Sun, Nov 12, 2006 - Page 18 News List

Taiwan's unofficial ambassador of culture

An immigrant living in Canada, Charlie Wu has built the Taiwanese Cultural Festival into an award-winning showcase that attracts tens of thousands of visitors


It was the night before Charlie Wu (吳權益) left for Canada. After a full day of meetings, the jolly professional and his senior, James Chou (周洪才) , chairperson of the Taiwanese Canadian Cultural Society (TCCS, 台加文化協會 ), are still full of vim, talking about their ideas and plans for the Taiwan Cultural Festival, of which Wu is the executive coordinator. “Are you sure we are not keeping you? We can keep on talking about TCF for days,” asked Wu, who immigrated with his family to San Francisco when he was 15, and has for the past 10 years called Canada home.

Financial planner-turned-cultural event organizer, Wu was recently listed by the Vancouver Sun as one of the top 100 Chinese-Canadians who are making a difference in British Columbia for building TCF into a significant cultural event in Canada.

Originally a music concert held in 1990, the Taiwanese festival expanded to an arts and cultural event, but was a low-key affair until 2001 when Wu stepped in and transformed the conventional event into a carnival-like big party that has seen attendance leap from a few thousand to tens of thousands.

Last year, Vancouver’s Plaza of Nations and Roundhouse Community Center were again packed with kaleidoscopic activities and performances by groups such as Taiwan’s pop/rock outfit Won Fu (旺福樂團 ), Kenny Wen and the girl Erhu band Perfect Ten (溫金龍與十全十美女子樂團 ), Aboriginal and Taiwanese craft fairs, cooking contests and popular dragon boat races.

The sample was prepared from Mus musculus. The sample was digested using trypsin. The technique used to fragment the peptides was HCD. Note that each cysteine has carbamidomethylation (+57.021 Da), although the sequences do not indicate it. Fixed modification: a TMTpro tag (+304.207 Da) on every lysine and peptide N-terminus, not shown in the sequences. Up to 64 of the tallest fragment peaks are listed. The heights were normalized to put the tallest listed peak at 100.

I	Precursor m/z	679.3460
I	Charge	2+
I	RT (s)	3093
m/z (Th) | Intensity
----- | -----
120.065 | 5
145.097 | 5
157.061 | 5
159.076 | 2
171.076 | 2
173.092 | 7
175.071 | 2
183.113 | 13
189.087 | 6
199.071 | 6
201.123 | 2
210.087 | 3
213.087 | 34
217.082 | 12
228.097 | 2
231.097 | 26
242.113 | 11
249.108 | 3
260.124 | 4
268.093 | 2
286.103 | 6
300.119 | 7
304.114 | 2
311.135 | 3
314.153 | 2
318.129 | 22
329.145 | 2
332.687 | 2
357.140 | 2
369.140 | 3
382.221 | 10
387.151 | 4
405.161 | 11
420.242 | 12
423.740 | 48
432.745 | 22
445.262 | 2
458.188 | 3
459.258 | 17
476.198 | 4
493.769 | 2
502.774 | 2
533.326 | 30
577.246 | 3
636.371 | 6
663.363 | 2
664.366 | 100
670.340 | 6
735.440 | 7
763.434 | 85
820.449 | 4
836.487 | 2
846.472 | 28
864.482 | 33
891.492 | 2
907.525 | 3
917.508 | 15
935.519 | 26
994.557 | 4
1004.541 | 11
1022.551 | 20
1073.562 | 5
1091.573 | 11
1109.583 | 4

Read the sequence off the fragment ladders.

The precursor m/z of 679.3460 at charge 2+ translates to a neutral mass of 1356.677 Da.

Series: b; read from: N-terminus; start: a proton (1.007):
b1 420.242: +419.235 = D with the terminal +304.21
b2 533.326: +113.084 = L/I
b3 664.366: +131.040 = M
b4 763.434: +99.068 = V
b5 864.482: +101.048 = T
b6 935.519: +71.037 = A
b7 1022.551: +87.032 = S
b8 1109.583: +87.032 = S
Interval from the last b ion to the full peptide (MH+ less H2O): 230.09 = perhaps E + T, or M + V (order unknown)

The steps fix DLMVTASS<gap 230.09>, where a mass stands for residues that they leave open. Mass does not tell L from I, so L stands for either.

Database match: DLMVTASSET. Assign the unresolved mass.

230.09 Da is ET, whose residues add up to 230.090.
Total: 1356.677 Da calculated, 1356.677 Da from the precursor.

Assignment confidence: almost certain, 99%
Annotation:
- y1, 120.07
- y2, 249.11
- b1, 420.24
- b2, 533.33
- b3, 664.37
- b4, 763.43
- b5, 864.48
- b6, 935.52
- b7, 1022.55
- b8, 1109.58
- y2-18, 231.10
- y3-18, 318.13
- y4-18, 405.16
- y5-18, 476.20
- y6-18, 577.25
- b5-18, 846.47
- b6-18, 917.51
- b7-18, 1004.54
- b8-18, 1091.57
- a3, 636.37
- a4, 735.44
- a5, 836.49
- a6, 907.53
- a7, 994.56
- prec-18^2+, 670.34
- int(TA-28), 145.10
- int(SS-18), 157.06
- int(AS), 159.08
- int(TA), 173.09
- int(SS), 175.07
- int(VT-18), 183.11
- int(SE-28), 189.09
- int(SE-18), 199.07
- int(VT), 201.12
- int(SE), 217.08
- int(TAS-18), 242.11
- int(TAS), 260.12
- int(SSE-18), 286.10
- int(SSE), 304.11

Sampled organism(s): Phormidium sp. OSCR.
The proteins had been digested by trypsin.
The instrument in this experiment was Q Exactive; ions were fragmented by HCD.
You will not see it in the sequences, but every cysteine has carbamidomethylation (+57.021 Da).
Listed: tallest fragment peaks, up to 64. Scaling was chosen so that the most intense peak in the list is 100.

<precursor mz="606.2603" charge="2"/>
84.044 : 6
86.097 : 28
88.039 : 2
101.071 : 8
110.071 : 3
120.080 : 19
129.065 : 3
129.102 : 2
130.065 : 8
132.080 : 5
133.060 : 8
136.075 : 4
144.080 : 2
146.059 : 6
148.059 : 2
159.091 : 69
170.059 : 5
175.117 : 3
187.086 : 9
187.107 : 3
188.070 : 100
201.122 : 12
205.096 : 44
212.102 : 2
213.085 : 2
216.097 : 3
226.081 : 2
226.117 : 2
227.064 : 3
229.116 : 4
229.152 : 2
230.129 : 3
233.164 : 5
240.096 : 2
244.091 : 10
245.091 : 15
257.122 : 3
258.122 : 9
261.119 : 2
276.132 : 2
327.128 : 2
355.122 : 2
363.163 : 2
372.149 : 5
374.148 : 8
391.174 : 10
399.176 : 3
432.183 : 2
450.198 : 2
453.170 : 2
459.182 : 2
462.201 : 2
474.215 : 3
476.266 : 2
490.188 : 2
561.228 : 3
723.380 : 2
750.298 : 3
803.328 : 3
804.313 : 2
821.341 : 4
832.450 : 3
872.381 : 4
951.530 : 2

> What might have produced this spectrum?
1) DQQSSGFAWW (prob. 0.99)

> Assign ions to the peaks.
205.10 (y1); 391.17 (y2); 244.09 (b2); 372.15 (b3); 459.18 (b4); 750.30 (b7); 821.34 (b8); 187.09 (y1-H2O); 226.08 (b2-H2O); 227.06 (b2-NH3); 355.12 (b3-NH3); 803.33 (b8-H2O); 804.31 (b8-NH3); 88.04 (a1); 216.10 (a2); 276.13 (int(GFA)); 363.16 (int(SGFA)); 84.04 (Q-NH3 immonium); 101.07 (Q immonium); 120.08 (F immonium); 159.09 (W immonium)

This year’s three-day extravaganza, held in a new venue in Toronto, saw a record attendance of nearly 70,000 and won the Best Cultural Event Award from the Canadian Event Industry Award for the fifth straight year.

Working with a team, the members of which have an average age of under 30, the 36-year-old leader wants the event to demonstrate Taiwan’s forward-looking energy and creativity that young generations can identify with.

“The generation gap is a big issue … . It’s all too often that Taiwanese cultural events abroad are like educational programs. It’s like this thing for our fathers’ generation, so naturally young people distance themselves from such gatherings. My thinking is that we don’t need to educate people in three days, but to bring in Taiwanese culture to let visitors experience it and have fun so that young people can say ‘Ya, this is our show,’ and the old generation can say ‘hey, we can let the young people take over now,’” Wu said.

However, with solid academic training in marketing and finance, Wu understands too well that to showcase Taiwanese culture, unfamiliar to most members of the public in Canada, effective strategies are needed.

“Culture needs people’s involvement. You need to be able to move people and more will join … . The term culture should be loosely defined so that people of different interests can find inspiration from the multiple aspects of Taiwanese culture, not just limited to high arts,” Wu said.

A cultural researcher, Wu has returned to his homeland once a year for the past four years to search for topics to export to the Canadian festival.

Wu knows a good cultural export when he sees one.

Take the Barbie and Me exhibition for example, Wu stumbled upon the existence of the Barbie Museum in Taishan Township, Taipei County (台北縣泰山鄉) while wandering the capital’s streets and immediately knew it was something that people in Canada could relate to.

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